VSH Rypin: German Germ. Volksdeutscher Selbstschutzhaft (Eng. Volksdeutscher Selbstschutz custody) VSH for the inhabitants of the Dobrzyń region founded in 09/10.1939 by Germans, members of the genocidal paramilitary Germ. Volksdeutscher Selbstschutz formation — the decision to create Selbstschutz in the Polish lands occupied by German troops was made in Berlin on September 08‐10.09.1939 at a conference headed by Reichsführer‐SS Heinrich Himmler (the formal order bears the date 20.09.1939), and the chaotically formed units were directly subordinated to the officers of the genocidal SS organization. Rypin the Germans captured on 07.09.1939. Based on the German minority of the region — incorporated directly into Germany in 10.1939 as the Germ. Regierungsbezirk Marienwerder (Eng. Kwidzyn Regency) of the new province Germ. Reichsgau Danzig–Westpreußen (Eng. Reich District of Gdańsk–West Prussia) — the VS structure was organized by the SS officer who arrived with the invaders. The arrest was organized in former Polish State Police station in Rypin, at the same time becaming an outpost of the Germ. Geheime Staatspolizei (Eng. Secret State Police), i.e. Gestapo. C. 1,100‐2,000 Poles were imprisoned and tortured there (the building started to be known as the „House of Torment”). Among the arrested were c. 96 Polish teachers and education workers (they were summoned to the building of the Rypin County Office to „participate in an educational conference”, and promptly detained), landowners, officials, lawyers, doctors, students, members of organizations promoting Polishness, peasants and workers respected in their communities, high school students, as well as at least 18 Catholic priests. The dogs were set on them, nails were driven into their backs, their mouths were filled with plaster, the heads of small children were smashed against walls, and arrested women were raped. Pregnant women were murdered. The victims' gold teeth were pulled out (by a local Ukrainian collaborating with the Germans). Most of them — as part of «Intelligenzaktion», aimed at extermination of Polish intelligentsia and ruling classes — were murdered in the detention facility, in Rypin itself or in the nearby Skrwileńskie and Rusinowskie forests. (more on: pl.wikipedia.orgClick to attempt to display webpage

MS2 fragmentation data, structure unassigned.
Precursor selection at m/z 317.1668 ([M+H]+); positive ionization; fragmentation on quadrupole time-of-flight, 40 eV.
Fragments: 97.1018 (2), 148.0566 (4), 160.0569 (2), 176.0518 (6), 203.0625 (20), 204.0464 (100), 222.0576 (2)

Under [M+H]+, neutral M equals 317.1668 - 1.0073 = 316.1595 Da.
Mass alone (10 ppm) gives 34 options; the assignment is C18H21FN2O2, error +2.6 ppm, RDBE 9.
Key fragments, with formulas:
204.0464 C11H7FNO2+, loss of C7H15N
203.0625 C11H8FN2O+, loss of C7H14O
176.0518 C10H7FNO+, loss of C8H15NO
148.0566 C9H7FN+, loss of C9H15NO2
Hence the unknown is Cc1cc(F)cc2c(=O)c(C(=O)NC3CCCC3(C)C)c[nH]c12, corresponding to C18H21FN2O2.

[access: 2013.08.17]
)

«Intelligenzaktion»: (Eng. „Action Intelligentsia”) — extermination program of Polish elites, mainly intelligentsia, executed by the Germans right from the start of the occupation in 09.1939 till around 05.1940, mainly on the lands directly incorporated into Germany but also in the so‐called General Governorate where it was called «AB‐aktion». During the first phase right after start of German occupation of Poland implemented as Germ. Unternehmen „Tannenberg” (Eng. „Tannenberg operation”) — plan based on proscription lists of Poles worked out by (Germ. Sonderfahndungsbuch Polen), regarded by Germans as specially dangerous to the German Reich. List contained names of c. 61,000 Poles. Altogether during this genocide Germans methodically murdered c. 50,000 teachers, priests, landowners, social and political activists and retired military. Further 50,000 were sent to concentration camps where most of them perished. (more on: en.wikipedia.orgClick to attempt to display webpage
[access: 2014.10.04]
)